And to the Catholic commentator – are you aware that the late Pope John Paul was against both Gulf War I and II? Pope Benedict VVI has also stated that the Iraq war did not fall within the realm of a ‘just war’ in Catholic theology. We have recieved support from Catholic bishops and congregations here in Ireland who recognise the Iraq war as immoral and agree that what we did is in accordance with Scripture and tradition in the Catholic Church. Bishop Gumbleton of Detroit attended our trial in March ’05 to support our campaign and witness against the war.
Something that may help the questions raised re. the verdict in our case.
We were charged under the Criminal Damage Act of 1991, which only applies to property. Therefore any comments re. injury, murder of people do not apply to this act and the ëlawful excuseí defence.
From the outset the jury were informed by the presiding judge the legality of the war was not justiciable in a domestic court of law. Nevertheless, she did allow an expert in International law to testify that our belief that the war would be illegal was a ëreasonableí belief supported by the majority of international law experts outside of the U.S. The jury were told at various junctures during the trial that they were not to rule on whether the war was illegal, but rather whether our action had a ëlawful excuseí and thus was not criminal.
Some blogs have spoken about whether arson is now legitimate, but of course this would be an uncontrollable act of damage and it probably would not be seen as ëreasonableí. Our tradition ( stay and pray, we don’t hit and split. We don’t put people in harm’s way. We disable military equipment harmful to life and property.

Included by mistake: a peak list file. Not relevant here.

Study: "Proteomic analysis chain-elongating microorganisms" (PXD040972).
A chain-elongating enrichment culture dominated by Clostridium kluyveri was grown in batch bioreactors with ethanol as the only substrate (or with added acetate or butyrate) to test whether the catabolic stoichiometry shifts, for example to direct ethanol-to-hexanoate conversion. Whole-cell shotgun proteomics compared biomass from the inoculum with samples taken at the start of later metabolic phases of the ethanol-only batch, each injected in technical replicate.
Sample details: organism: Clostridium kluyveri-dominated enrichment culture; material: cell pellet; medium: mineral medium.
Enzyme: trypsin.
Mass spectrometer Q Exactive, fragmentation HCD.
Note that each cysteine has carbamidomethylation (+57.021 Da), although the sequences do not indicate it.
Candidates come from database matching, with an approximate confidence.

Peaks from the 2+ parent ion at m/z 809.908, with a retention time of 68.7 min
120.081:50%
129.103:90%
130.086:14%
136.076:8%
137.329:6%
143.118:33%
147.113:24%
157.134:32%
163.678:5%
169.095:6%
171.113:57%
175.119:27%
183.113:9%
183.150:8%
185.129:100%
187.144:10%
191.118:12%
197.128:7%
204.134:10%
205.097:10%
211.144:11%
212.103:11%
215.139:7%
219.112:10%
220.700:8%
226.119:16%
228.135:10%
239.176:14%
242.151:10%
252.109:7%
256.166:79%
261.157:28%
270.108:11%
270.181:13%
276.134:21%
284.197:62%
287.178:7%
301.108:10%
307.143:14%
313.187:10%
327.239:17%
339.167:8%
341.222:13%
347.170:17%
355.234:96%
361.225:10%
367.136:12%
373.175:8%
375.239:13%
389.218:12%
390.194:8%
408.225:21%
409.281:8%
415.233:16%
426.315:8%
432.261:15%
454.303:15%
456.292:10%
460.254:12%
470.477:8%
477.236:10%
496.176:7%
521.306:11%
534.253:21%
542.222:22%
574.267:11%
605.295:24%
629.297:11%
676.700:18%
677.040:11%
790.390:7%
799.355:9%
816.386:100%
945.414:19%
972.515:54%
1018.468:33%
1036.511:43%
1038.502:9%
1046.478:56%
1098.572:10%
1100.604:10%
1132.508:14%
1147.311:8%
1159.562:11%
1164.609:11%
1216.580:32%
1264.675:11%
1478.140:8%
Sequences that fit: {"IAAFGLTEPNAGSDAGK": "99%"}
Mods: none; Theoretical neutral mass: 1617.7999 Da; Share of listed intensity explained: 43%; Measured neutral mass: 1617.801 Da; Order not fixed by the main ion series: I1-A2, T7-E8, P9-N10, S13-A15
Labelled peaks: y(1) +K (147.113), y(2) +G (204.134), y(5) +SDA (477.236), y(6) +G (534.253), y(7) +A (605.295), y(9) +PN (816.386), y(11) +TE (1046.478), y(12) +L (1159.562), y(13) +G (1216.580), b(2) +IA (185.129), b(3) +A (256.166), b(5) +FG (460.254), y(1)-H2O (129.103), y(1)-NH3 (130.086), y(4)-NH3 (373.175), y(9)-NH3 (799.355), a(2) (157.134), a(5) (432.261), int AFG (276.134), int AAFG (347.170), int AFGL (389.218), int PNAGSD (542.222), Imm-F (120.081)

One commentator on a blog asked if he would have a lawful excuse to commit an act of arson on the judgeís house. Of course, he would not. The house was not going to be deployed as a support mechanism for an illegal (no UN mandate), immoral(almost all religious/humanist leaders), unwinnable (many military experts)
war. The judge did not threaten to do harm to anyone, on the contrary she adjudicated over the trial in a fair manner. If you did set fire to the judgeís house you would probably be charged with attempted murder, and rightfully so.
Important to note that only those not in the courtroom could be surprised by this verdict. During the course of the trial the prosecutor and one of the detectives involved in the case expressed extreme doubt that any jury would ever be able to convict our group.